Our strategy begins with the number one concern for all Americans right now — and that’s improving the economy and creating jobs. We’ve heard time and again from tribal leaders that one of the keys to unlocking economic growth on reservations is investments in roads and high-speed rail and high-speed Internet and the infrastructure that will better connect your communities to the broader economy. That’s essential for drawing capital and creating jobs on tribal lands. So to help spur the economy, we’ve boosted investment in roads throughout the Bureau of Indian Affairs and the Indian Reservation Road Program, and we’ve offered new loans to reach reservations with broadband.
And as part of our plan to revive the economy, we’ve also put billions of dollars into pressing needs like renovating schools. We’re devoting resources to job training — especially for young people in Indian Country who too often have felt like they don’t have a chance to succeed. And we’re working with you to increase the size of tribal homelands in order to help you develop your economies.
I also want to note that I support legislation to make clear — in the wake of a recent Supreme Court decision — that the Secretary of Interior can take land into trust for all federally recognized tribes. (Applause.) That’s something that I discussed yesterday with tribal leaders.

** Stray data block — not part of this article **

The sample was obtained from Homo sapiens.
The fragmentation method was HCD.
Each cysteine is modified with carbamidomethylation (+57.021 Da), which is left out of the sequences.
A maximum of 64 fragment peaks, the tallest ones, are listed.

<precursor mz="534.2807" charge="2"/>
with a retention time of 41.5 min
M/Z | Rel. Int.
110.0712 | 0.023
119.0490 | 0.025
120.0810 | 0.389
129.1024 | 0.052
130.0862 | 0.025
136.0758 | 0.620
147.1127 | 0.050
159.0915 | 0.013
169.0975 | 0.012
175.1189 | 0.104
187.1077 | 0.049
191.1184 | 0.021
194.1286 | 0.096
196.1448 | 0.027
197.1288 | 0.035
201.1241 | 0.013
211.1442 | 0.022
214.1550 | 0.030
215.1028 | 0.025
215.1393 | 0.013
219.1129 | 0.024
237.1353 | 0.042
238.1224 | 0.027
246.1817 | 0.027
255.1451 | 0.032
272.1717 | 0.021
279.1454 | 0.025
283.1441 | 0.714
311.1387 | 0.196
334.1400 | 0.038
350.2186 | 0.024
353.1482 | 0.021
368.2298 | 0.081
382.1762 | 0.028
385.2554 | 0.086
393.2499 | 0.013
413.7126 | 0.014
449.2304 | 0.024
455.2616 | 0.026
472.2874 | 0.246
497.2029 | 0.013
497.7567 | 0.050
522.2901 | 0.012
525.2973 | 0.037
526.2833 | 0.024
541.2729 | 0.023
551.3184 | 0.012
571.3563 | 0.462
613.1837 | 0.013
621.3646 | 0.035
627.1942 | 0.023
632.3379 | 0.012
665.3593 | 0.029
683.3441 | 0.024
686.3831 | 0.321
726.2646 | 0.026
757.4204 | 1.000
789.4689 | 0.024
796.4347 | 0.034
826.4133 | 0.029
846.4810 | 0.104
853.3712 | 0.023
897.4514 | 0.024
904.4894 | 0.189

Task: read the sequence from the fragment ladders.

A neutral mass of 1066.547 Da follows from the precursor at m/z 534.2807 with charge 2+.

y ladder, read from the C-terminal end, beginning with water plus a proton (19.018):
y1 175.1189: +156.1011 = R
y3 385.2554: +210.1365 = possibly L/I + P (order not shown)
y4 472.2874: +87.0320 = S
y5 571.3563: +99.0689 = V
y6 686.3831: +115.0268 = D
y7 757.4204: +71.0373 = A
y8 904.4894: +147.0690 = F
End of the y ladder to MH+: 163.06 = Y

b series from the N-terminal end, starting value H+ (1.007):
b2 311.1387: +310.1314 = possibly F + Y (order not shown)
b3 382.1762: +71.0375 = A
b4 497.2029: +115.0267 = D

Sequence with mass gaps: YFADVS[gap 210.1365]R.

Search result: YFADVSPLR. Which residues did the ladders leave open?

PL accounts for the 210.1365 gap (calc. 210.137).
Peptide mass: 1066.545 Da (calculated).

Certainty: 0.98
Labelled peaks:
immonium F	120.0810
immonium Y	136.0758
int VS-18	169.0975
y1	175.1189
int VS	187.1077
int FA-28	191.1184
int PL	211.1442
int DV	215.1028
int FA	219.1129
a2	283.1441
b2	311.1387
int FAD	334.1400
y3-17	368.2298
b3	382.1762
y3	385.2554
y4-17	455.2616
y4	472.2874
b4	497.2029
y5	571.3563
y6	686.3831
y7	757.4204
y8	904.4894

We’re also breaking down bureaucratic barriers that have prevented tribal nations from developing clean energy like wind and solar power. It’s essential not just to your prosperity, but to the prosperity of our whole country. And I’ve proposed increasing lending to tribal businesses by supporting community financial institutions so they can finance more loans. It is essential in order to help businesses expand and hire in areas where it can be hard to find credit.
Another important part of our strategy is health care. We know that Native Americans die of illnesses like diabetes, pneumonia, flu — even tuberculosis — at far higher rates than the rest of the population. Make no mistake: These disparities represent an ongoing tragedy. They’re cutting lives short, causing untold pain and hardship for Native American families. And closing these gaps is not just a question of policy, it’s a question of our values — it’s a test of who we are as a nation.
Now, last year, at this conference, tribal leaders talked about the need to improve the health care available to Native Americans, and to make quality insurance affordable to all Americans. And just a few months later, I signed health reform legislation into law, which permanently authorizes the Indian Health Care Improvement Act — permanently. (Applause.) It’s going to make it possible for Indian tribes and tribal organizations to purchase health care for their employees, while making affordable coverage available to everybody, including those who use the Indian Health Service — that’s most American Indians and native — Alaska Natives. So it’s going to make a huge difference.